—Sean Kilpatrick, 26, in his second year with the Nets and third in the NBA. Sean Marks’ first signing and a good one. Kilpatrick was guaranteed the remainder of last season, all of this season and has a team option for next season, all at the vets minimum. At 6’4”, Kilpatrick is best suited for the 2, but has played the 1 and 3. Everytime it looks like he will revert to the mean, he blows up, like he did Monday night, scoring 23 points, including two clutch three’s in the Nets comeback. He is the second highest scoring undrafted player in the NBA, his 15.5 ppg just behind Wesley Matthews 15.8.

—Chris McCullough, 21, in his second year with the Nets. Taken 29th in the 2015 NBA Draft as part of the draft swap with the Hawks, the next-to-last piece of the Joe Johnson trade. McCullough is a record-setter, moving back and forth between the Long Island Nets and Brooklyn Nets, three times playing in the D-League and NBA on the same day. The Nets big development project, McCullough has played 16 games for the Long Island Nets and racked up some nice numbers, 19.6 points, 8.4 rebounds and shooting just below .500 overall, and hitting his three’s at 36.7 percent. He’s shown he can lead a team as well. Long Island has won four of the last six with him as their high scorer and best rebounder over that stretch.

Hopes

Four players looking for a home...

—Joe Harris, 25, is in his third year in the NBA, first with the Nets. Like four players on the team, he has a vets minimum deal this season, a team option next. A shooter who knows his place, Harris got his first start Monday night, replacing Bojan Bogdanovic. But he went scoreless and Bogdanovic came in and scored 26 points. Like the rest of the “hopefuls,” he’s looked good and bad. There have been games where he has looked like a bargain and a rotation player down the road, but others, not so much. He has sat out the last two games with a hip pointer and hadn’t scored in the two games before that, missing all six shots he took. His best game came just before his ankle woes slowed him. He had a career high of 19. So it’s hard to know what to expect. He’s had games where he’s shot 4-of-9, 5-of-8, 5-of-9 and 4-of-7 from deep. BUT he’s also games of 1-of-4 (three times), 1-of-5 (three times), 1-of-7 (once) and missed all his three’s four times. For a full analysis of what he can do, we recommend Nick Agar-Johnson’s The Joe Harris Experiment.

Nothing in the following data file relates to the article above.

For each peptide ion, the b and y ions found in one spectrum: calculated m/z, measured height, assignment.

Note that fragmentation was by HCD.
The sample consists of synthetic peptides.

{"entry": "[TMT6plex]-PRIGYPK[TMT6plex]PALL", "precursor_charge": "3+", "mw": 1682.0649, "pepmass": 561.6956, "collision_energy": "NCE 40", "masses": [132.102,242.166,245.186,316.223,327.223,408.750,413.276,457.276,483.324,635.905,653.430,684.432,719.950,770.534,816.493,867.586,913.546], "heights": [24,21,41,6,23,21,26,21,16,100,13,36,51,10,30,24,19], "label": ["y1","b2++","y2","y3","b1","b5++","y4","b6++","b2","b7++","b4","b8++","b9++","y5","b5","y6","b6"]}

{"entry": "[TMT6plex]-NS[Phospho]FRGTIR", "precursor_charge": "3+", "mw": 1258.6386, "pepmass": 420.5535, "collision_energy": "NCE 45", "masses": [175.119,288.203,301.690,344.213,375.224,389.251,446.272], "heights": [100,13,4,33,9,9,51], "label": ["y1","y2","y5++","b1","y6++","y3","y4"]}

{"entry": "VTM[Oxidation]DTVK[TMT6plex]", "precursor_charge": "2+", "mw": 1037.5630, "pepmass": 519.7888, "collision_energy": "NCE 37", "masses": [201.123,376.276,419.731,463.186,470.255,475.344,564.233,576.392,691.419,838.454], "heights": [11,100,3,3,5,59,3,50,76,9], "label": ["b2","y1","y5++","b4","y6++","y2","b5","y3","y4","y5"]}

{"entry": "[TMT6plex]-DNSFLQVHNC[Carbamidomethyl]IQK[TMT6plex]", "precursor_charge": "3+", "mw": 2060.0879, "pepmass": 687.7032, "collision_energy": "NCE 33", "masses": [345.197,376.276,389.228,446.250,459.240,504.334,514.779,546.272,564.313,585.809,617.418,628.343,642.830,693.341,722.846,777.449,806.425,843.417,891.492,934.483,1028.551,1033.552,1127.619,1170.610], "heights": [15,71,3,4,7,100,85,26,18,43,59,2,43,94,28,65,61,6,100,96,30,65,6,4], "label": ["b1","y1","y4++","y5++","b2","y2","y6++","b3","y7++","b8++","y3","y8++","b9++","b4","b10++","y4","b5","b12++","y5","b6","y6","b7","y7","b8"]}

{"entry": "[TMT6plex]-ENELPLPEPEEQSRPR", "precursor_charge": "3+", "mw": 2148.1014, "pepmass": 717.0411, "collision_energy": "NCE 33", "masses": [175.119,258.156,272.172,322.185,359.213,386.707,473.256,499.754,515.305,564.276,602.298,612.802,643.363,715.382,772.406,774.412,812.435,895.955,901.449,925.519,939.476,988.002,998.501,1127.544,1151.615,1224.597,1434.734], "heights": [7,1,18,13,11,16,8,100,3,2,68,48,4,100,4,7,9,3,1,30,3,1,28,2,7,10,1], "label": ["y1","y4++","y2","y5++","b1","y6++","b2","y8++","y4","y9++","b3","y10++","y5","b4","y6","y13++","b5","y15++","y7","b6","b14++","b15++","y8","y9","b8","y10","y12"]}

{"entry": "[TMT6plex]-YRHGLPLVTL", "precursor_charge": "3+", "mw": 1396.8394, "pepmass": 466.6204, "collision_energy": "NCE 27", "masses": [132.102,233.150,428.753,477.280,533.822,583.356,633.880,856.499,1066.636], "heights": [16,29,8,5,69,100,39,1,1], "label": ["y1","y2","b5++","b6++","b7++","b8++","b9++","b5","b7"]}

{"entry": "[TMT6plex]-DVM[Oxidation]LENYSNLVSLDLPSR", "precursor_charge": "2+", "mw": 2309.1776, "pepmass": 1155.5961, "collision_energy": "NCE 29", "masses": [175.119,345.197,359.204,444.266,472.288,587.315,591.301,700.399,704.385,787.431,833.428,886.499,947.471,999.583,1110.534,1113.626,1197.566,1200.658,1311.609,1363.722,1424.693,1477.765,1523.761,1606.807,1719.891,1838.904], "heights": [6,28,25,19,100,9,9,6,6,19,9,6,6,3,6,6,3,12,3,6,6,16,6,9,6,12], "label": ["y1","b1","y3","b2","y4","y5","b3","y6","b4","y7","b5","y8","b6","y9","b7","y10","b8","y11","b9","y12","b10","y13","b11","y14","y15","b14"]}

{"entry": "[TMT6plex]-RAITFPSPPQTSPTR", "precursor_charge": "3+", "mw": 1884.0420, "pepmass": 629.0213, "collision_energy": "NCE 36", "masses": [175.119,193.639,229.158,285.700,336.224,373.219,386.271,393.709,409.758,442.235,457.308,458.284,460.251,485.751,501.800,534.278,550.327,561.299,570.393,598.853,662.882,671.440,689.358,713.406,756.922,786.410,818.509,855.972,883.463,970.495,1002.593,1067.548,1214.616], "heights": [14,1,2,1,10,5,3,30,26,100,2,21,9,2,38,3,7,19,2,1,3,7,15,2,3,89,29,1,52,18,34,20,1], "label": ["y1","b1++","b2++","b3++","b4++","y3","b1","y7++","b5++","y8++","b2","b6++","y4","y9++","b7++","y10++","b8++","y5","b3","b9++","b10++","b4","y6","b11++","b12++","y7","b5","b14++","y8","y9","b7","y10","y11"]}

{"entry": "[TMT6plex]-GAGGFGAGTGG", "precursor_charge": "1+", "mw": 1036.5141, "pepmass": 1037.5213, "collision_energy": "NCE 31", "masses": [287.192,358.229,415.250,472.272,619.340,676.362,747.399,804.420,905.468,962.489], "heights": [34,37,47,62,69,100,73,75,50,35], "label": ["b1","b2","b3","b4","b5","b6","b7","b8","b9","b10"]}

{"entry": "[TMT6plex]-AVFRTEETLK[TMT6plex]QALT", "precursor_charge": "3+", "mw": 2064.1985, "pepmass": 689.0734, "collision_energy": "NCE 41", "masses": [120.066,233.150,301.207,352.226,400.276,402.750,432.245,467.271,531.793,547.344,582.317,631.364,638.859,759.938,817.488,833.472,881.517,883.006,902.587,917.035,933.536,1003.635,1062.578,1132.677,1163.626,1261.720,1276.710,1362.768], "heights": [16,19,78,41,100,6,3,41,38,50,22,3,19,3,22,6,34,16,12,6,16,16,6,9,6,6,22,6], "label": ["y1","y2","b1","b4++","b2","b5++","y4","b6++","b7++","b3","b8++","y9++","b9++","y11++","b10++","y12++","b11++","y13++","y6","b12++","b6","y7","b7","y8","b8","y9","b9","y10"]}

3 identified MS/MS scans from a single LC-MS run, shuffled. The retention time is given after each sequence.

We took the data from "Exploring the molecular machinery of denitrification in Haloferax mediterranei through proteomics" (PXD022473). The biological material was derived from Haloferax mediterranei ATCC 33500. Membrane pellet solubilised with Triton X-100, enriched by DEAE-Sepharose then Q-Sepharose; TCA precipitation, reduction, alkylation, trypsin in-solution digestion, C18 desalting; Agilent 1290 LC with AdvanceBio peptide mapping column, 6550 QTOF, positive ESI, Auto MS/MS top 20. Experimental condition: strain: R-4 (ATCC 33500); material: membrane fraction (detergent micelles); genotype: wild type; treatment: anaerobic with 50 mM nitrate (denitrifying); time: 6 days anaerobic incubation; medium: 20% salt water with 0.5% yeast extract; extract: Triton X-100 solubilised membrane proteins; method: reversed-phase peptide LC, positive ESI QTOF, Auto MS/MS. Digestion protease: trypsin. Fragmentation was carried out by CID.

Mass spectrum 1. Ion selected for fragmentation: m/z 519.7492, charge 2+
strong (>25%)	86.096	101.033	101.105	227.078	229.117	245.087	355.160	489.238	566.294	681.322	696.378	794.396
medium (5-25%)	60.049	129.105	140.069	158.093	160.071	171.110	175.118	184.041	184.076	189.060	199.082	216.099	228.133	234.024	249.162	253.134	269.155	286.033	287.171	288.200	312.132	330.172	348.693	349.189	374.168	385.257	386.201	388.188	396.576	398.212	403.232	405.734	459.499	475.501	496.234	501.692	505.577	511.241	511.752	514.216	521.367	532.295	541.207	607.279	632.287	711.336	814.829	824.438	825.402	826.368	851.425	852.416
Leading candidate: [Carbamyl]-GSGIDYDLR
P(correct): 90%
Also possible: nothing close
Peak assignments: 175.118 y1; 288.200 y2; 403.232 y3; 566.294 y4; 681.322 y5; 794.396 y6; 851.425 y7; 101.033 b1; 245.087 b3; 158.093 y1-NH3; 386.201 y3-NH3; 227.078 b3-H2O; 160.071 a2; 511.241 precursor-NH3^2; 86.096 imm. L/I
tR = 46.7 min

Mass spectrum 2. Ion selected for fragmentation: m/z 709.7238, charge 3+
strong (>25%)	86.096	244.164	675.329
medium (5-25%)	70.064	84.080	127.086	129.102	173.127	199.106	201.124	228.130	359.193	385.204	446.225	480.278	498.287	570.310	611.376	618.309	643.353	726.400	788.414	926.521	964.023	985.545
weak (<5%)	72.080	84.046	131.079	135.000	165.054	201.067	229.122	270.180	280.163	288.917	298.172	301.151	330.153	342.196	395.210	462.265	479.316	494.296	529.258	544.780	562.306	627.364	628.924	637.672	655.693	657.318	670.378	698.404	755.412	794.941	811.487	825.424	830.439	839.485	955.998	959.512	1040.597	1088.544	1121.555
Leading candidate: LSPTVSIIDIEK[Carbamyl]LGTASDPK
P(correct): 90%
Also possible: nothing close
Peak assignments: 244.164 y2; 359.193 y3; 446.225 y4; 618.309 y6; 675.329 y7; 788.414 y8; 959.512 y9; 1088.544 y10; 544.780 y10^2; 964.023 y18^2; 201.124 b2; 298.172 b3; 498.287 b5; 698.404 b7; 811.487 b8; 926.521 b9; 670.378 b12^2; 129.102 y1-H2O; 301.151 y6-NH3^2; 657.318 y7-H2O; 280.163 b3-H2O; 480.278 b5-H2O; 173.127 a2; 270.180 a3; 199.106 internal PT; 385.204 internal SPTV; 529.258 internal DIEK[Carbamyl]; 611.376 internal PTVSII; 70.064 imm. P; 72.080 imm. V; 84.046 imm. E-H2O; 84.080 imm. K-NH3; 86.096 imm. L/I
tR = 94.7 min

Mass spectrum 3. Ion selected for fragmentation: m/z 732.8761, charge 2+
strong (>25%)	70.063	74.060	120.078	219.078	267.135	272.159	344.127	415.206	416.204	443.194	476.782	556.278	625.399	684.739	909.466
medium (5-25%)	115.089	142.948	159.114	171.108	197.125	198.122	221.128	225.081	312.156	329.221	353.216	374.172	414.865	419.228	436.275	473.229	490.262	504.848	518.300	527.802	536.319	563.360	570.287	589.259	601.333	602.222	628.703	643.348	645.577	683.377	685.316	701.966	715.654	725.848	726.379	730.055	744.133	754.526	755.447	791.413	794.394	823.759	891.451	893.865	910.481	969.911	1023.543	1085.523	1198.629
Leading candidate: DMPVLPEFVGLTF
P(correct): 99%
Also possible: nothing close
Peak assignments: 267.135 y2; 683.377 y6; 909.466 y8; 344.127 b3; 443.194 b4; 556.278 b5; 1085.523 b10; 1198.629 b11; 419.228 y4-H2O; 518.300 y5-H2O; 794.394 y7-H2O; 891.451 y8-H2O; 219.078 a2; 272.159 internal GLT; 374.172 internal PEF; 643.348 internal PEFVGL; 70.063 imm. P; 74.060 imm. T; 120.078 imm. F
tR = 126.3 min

—Anthony Bennett, 23, or as he’s often referred to, “still only 23.” in his first year with the Nets, his fourth year in the league. He has a vets minimum deal, with a team option next season. Patience, young skywalker. We can go through all the “draft bust” data, or point you to Fred Kerber’s piece earlier this month on his slow-motion development. The Nets are taking it slow with Bennett. The question is have they given up? He did not play in the last three games, even in the blowout loss to Washington. He had started to show progress. He had 11 points in the loss to Cleveland, eight points and 10 rebounds in the loss to the Raptors. If you want to know how patient the Nets will be, read his contract. His team option isn’t up until Opening Night of next season, giving Sean Marks plenty more time to evaluate him ... or dump him at minimal cost.

—Justin Hamilton, 26, in his first year with the Nets, third year in the NBA. He’s the second oldest guy on this list. Sean Kilpatrick is older. Has a two-year guaranteed deal at $3 million each. After shooting well early in the season, he’s been in a slump, shooting 10.2 percent (not a typo) from deep in December after hitting 43.9 percent in November. His ability to hit the three is critical for a back-up 5 in Atkinson’s system. He’s also been troubled by migraine headaches lately, missing six games last month. Is the slump related to the migraines?

—Spencer Dinwiddie, 23, in his first year with the Nets, third year in the NBA. Signed to a three year, non guaranteed vets minimum deal that has all sorts of team options and trigger dates. The Nets can dump him before January 10 at a cost of $100,000. Still learning the system, he’s had a couple of good games, but DNP’d against Charlotte. He’s proved he can score, at least in garbage time, going for 14 points and one assist in 22 minutes vs. Toronto and 13 and three in 23 minutes vs. Cleveland. He has not yet proven he can distribute at the NBA level and his three point shooting with the Windy City Bulls hasn’t carried over to the Nets. He’s shooting a mere 20 percent from three since being called up. Will he last beyond this week?

Dreams

The “D” in D-League doesn’t stand for Dreams but it may as well. The Long Island Nets have been playing well of late (See Chris McCullough above). So there is some talent.